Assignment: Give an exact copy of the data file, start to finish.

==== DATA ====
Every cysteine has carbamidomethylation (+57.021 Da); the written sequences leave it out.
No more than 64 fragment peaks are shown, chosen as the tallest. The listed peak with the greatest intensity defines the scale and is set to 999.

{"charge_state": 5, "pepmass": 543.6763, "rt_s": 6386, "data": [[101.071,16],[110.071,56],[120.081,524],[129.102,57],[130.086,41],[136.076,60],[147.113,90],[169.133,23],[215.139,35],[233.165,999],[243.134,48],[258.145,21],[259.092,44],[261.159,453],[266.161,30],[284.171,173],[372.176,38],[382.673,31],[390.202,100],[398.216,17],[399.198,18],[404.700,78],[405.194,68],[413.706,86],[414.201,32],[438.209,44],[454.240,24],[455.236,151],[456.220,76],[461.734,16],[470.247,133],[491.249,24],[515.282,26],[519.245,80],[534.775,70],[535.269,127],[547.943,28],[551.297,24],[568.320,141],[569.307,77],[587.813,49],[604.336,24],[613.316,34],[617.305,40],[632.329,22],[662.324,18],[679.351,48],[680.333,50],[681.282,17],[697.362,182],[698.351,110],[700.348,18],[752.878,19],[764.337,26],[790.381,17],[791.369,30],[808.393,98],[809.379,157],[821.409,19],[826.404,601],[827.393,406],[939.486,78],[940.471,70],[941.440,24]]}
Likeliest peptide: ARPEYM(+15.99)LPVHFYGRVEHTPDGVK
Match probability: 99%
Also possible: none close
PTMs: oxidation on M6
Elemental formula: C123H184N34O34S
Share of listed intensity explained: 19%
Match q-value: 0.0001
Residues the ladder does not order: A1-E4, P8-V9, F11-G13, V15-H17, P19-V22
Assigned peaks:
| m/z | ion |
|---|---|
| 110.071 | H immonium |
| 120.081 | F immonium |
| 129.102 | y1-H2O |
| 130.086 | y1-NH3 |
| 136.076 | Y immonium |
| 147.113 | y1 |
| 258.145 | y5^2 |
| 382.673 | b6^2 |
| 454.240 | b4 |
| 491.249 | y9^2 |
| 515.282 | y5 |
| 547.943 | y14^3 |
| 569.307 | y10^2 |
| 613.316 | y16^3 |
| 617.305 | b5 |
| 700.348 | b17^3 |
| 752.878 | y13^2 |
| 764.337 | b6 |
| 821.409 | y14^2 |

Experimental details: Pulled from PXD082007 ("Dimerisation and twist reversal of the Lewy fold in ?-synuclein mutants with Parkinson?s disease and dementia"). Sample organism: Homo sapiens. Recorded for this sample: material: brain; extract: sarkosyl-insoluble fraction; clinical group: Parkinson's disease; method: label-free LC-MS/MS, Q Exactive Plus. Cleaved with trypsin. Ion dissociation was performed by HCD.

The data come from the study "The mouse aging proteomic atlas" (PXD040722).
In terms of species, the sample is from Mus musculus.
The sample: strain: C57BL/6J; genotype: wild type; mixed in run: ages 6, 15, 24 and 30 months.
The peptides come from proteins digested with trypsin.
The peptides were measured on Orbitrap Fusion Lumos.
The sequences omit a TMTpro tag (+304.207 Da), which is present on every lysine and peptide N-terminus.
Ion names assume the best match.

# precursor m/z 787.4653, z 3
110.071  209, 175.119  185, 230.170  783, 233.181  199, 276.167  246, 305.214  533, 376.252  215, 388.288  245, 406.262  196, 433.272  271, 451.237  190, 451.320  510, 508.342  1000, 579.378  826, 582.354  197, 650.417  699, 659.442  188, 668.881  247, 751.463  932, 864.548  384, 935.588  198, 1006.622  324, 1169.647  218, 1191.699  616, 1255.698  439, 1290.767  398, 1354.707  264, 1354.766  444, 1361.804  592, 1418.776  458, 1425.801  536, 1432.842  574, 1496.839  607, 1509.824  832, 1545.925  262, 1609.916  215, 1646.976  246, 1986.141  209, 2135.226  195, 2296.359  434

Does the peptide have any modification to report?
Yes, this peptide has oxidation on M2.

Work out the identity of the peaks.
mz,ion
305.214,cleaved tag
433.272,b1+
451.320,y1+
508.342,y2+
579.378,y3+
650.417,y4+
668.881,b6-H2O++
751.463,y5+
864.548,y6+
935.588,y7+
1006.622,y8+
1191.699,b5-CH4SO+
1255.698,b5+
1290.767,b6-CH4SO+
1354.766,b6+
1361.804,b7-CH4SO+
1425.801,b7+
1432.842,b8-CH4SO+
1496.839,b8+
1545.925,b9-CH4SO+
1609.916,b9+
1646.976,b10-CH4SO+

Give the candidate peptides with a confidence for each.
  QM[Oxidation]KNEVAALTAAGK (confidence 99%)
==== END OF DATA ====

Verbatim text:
Every cysteine has carbamidomethylation (+57.021 Da); the written sequences leave it out.
No more than 64 fragment peaks are shown, chosen as the tallest. The listed peak with the greatest intensity defines the scale and is set to 999.

{"charge_state": 5, "pepmass": 543.6763, "rt_s": 6386, "data": [[101.071,16],[110.071,56],[120.081,524],[129.102,57],[130.086,41],[136.076,60],[147.113,90],[169.133,23],[215.139,35],[233.165,999],[243.134,48],[258.145,21],[259.092,44],[261.159,453],[266.161,30],[284.171,173],[372.176,38],[382.673,31],[390.202,100],[398.216,17],[399.198,18],[404.700,78],[405.194,68],[413.706,86],[414.201,32],[438.209,44],[454.240,24],[455.236,151],[456.220,76],[461.734,16],[470.247,133],[491.249,24],[515.282,26],[519.245,80],[534.775,70],[535.269,127],[547.943,28],[551.297,24],[568.320,141],[569.307,77],[587.813,49],[604.336,24],[613.316,34],[617.305,40],[632.329,22],[662.324,18],[679.351,48],[680.333,50],[681.282,17],[697.362,182],[698.351,110],[700.348,18],[752.878,19],[764.337,26],[790.381,17],[791.369,30],[808.393,98],[809.379,157],[821.409,19],[826.404,601],[827.393,406],[939.486,78],[940.471,70],[941.440,24]]}
Likeliest peptide: ARPEYM(+15.99)LPVHFYGRVEHTPDGVK
Match probability: 99%
Also possible: none close
PTMs: oxidation on M6
Elemental formula: C123H184N34O34S
Share of listed intensity explained: 19%
Match q-value: 0.0001
Residues the ladder does not order: A1-E4, P8-V9, F11-G13, V15-H17, P19-V22
Assigned peaks:
| m/z | ion |
|---|---|
| 110.071 | H immonium |
| 120.081 | F immonium |
| 129.102 | y1-H2O |
| 130.086 | y1-NH3 |
| 136.076 | Y immonium |
| 147.113 | y1 |
| 258.145 | y5^2 |
| 382.673 | b6^2 |
| 454.240 | b4 |
| 491.249 | y9^2 |
| 515.282 | y5 |
| 547.943 | y14^3 |
| 569.307 | y10^2 |
| 613.316 | y16^3 |
| 617.305 | b5 |
| 700.348 | b17^3 |
| 752.878 | y13^2 |
| 764.337 | b6 |
| 821.409 | y14^2 |

Experimental details: Pulled from PXD082007 ("Dimerisation and twist reversal of the Lewy fold in ?-synuclein mutants with Parkinson?s disease and dementia"). Sample organism: Homo sapiens. Recorded for this sample: material: brain; extract: sarkosyl-insoluble fraction; clinical group: Parkinson's disease; method: label-free LC-MS/MS, Q Exactive Plus. Cleaved with trypsin. Ion dissociation was performed by HCD.

The data come from the study "The mouse aging proteomic atlas" (PXD040722).
In terms of species, the sample is from Mus musculus.
The sample: strain: C57BL/6J; genotype: wild type; mixed in run: ages 6, 15, 24 and 30 months.
The peptides come from proteins digested with trypsin.
The peptides were measured on Orbitrap Fusion Lumos.
The sequences omit a TMTpro tag (+304.207 Da), which is present on every lysine and peptide N-terminus.
Ion names assume the best match.

# precursor m/z 787.4653, z 3
110.071  209, 175.119  185, 230.170  783, 233.181  199, 276.167  246, 305.214  533, 376.252  215, 388.288  245, 406.262  196, 433.272  271, 451.237  190, 451.320  510, 508.342  1000, 579.378  826, 582.354  197, 650.417  699, 659.442  188, 668.881  247, 751.463  932, 864.548  384, 935.588  198, 1006.622  324, 1169.647  218, 1191.699  616, 1255.698  439, 1290.767  398, 1354.707  264, 1354.766  444, 1361.804  592, 1418.776  458, 1425.801  536, 1432.842  574, 1496.839  607, 1509.824  832, 1545.925  262, 1609.916  215, 1646.976  246, 1986.141  209, 2135.226  195, 2296.359  434

Does the peptide have any modification to report?
Yes, this peptide has oxidation on M2.

Work out the identity of the peaks.
mz,ion
305.214,cleaved tag
433.272,b1+
451.320,y1+
508.342,y2+
579.378,y3+
650.417,y4+
668.881,b6-H2O++
751.463,y5+
864.548,y6+
935.588,y7+
1006.622,y8+
1191.699,b5-CH4SO+
1255.698,b5+
1290.767,b6-CH4SO+
1354.766,b6+
1361.804,b7-CH4SO+
1425.801,b7+
1432.842,b8-CH4SO+
1496.839,b8+
1545.925,b9-CH4SO+
1609.916,b9+
1646.976,b10-CH4SO+

Give the candidate peptides with a confidence for each.
  QM[Oxidation]KNEVAALTAAGK (confidence 99%)